After a year in high school, Iza got accepted at the University of Western Ontario located in London, a medium city in Southwestern Ontario which was an hour drive from our place. In her first year, she experienced living by herself and stayed in residence (dormitory in the Philippines). However, during her second year she was not eligible to stay in residence anymore so she was force to rent an apartment with a friend.  Eventually, we opted to move to London to save Iza the expenses she would be paying in apartment rental and food.  We also decided to buy a house since my two-year working experience in Canada qualified me to a real estate mortgage.

     It felt like starting all over again, buying furniture and some amenities for the house, making new friends and getting acquainted with the new community. We ended up quitting our jobs because of the travel distance and had to look for another job. The only good thing was, there were four of us helping each other on this journey. I used to joke to my friends that I would take on a coaching role for my children, but I ended up as a  playing coach and in a basketball game “first five” pa jud.

    After four years of struggle and still struggling, I am proud to say we survived what I think have been the critical part, also thinking that hopefully we DID make the right decision. We have adjusted to the ins and outs of living in the land of milk and honey (including surviving the cold winter). We had made a few visits to our cousins in Chicago, to our family and friends in New York and to my former high school classmates Roger and Haidee Remo in New Jersey. 

    RJ, our eldest son, is now working in line with his field in Computer Engineering.  Queenie, the second child (an NCLEX and IELTS passer in the US) is working as a Registered Practical Nurse and is considering to take the one-year bridging program to become a full-pledged RN in Canada; at the same time, looking at opportunities in U.S. God willing, our youngest daughter, Iza who is in her last year of the Nursing Program will be graduating next year.  

    With the blessing of the Lord Almighty together with the help and encouragement from well meaning friends and relatives, we are confident to surmount any obstacles along the way. (by Romeo Olivar)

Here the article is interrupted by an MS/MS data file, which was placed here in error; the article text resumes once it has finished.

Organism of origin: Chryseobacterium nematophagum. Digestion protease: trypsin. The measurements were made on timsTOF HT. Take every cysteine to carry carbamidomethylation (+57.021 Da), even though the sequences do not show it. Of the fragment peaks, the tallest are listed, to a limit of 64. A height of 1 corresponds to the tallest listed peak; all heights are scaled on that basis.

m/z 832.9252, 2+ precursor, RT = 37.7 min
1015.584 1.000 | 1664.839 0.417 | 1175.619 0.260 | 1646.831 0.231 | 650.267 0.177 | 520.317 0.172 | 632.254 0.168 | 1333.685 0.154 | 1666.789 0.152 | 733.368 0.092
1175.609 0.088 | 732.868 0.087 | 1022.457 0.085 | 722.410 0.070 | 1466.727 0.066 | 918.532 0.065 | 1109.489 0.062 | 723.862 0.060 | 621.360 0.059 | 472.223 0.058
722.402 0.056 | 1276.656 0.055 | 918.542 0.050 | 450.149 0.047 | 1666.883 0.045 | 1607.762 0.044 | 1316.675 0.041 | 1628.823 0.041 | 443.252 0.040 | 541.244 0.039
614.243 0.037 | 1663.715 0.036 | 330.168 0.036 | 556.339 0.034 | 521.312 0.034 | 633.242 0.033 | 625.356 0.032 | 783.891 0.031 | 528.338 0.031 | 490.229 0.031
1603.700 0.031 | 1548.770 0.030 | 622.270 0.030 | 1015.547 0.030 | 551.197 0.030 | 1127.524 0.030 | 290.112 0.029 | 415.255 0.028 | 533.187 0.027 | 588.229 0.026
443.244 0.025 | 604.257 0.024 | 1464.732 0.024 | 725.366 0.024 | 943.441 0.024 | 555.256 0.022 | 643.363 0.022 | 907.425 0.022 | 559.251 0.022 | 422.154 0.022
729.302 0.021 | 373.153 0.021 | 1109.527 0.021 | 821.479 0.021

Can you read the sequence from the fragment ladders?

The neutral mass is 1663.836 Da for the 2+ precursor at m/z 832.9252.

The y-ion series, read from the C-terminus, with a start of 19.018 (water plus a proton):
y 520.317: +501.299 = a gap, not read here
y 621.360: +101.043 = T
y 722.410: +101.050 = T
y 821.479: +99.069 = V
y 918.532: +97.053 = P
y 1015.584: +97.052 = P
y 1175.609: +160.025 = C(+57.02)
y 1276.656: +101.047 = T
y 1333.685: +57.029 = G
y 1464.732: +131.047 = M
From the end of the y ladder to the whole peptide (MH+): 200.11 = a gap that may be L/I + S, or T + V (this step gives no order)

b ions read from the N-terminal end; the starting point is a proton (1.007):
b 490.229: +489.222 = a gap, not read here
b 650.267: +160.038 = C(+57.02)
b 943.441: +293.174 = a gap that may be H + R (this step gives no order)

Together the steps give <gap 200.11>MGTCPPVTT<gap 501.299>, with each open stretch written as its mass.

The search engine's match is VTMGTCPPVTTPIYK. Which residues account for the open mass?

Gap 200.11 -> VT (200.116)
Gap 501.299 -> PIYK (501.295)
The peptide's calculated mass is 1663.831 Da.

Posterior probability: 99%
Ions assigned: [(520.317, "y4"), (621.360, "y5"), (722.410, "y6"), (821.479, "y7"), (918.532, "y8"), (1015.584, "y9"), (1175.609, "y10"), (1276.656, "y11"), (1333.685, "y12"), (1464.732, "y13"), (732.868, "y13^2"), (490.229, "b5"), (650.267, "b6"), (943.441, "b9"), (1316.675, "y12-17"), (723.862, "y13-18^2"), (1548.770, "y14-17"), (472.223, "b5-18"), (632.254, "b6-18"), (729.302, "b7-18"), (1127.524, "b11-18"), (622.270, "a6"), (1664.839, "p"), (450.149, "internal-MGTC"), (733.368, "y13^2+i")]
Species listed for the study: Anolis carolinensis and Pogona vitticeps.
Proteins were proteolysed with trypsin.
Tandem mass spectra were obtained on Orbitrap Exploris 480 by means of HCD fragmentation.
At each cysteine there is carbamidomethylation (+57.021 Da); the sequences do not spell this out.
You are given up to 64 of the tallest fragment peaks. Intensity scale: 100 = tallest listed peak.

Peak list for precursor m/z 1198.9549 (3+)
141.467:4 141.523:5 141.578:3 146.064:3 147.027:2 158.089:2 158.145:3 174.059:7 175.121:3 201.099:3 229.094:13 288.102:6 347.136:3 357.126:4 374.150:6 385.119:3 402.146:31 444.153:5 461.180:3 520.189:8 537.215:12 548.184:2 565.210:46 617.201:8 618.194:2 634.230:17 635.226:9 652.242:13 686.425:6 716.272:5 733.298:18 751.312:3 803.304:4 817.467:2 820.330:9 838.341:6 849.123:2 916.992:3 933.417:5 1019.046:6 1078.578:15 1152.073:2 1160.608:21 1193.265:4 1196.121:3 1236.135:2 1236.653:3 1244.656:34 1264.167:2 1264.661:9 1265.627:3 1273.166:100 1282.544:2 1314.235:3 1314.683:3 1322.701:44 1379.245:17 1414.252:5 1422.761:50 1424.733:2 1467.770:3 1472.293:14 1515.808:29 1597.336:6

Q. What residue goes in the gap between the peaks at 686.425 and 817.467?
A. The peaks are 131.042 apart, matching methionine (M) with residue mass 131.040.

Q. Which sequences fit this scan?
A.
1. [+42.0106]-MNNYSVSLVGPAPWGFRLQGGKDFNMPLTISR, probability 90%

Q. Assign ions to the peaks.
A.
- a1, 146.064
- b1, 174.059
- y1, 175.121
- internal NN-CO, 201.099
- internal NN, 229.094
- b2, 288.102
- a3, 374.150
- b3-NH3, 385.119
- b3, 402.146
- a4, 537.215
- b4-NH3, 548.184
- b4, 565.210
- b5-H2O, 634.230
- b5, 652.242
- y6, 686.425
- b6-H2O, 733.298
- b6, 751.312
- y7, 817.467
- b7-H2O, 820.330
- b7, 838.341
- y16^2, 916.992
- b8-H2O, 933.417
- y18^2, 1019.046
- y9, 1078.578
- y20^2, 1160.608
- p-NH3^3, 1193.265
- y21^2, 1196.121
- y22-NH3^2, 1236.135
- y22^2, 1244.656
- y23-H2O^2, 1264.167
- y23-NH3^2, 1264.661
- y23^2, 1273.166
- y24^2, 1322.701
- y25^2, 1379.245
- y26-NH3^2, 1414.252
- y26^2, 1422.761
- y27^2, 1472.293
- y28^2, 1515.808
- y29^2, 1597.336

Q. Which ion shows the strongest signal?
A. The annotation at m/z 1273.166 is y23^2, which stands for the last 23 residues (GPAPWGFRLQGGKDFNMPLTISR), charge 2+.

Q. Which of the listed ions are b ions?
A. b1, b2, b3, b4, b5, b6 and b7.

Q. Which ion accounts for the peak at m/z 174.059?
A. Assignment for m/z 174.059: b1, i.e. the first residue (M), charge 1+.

Ben says, “Good bye America, I am outta here!”

August 30, 2009

(Ben Ypil’s daughter finally found a good day care for 1st grandson Rafael, so his Apo-stolic mission finally ended.  Unfortunately, his other mission to end his single blessedness – was not “a mission accomplished”.  All the single ladies he met  – Americans (white and black), Fil-Americans, Koreans, Cambodians, Chinese and Vietnamese, introduced to him by his Cebuano friends in the media 25 years ago,  all did not click with him.  So he decided to go back home.  He said he’ll seek an audience with Cardinal Vidal to possibly become a priest in his old age.  Monching)   Ben wrote about his 6-month life in the U.S:

benwhitehouseAs I promised my good friend Monching, I’ll write about my memorable experience as regards my visits to different tourist attractions and historic landmarks in U.S. cities before my apo-stolic mission here in Fort Wayne, Indiana would end and prior to my return trip to the Philippines on Sept. 2, Wednesday, next week.

(Photo: Ben was standing outside the White House for 6 hours waiting for a chance to be invited for a round of beer with President Obama)

“Tempus fugit,” yes, how time flies! I didn’t realize that my stay here would be that long (about six months since my arrival on March 24). As a holder of a ten-year multiple entry visitor visa, I am only entitled to a maximum stay of six motnhs unless extended by the U.S. immigration authorities. But I didn’t bother anymore to request for extension since I have so many pending works to complete back home regarding my early retirement after I turned dual citizen (Filipino citizen and senior citizen) during my birthday on May 18 which, incidentally, coincided with the late Pope John Paul the 2nd’s.

Except on weekends when, almost always, I’d enjoy my sabbatical from my apo-stolic work (read that babysitting my little bundle of joy) I’d be under a voluntary “house arrest” with my grandson Rafael during weekdays. If it’s any consolation, (as my former Freeman boss and the inimitable Nito Jabat would kid me) I’m not placed  “incommunicado.” And so, I still have the privilege of sending emails and calling my kith and kin which was my wont day-in and day-out, prompting my daughter and son-in-law to tease me a “call center agent.”

This diversion, in fact, of burning the wires and sending emails as well as reading the national and local news back home (thanks to the internet and modern telecommunication technology) has kept me always abreast of the developments in our country and has made me less homesick, let alone made my stay here a lot more enjoyable and pleasurable.

Aside from Chicago which topped my visits, perhaps, due to the proximity to our place (only more than three hours by long drive and where not a few of my relatives are residing), I’ve gone on brief sorties to Missouri passing by Illinois and Iowa and, of late,  Pittsburgh, Wahington D.C.,(where the White House and Capitol Hill are located) Maryland, and Niagara Falls, (in Buffalo, New York side) again all by long drive.

I was, particularly, interested in Niagara Falls not because of its being a tourism jewel but, due to the nature of my previous jobs in the National Power Corporation (Napocor) and, recently in the National Transmission Corporation (TransCo). Unknown, perhaps, to many, Niagara Falls is being harnessed for hydro-power generation that provide not only cheap and clean source of electricity for Canada but also to some parts of the U.S.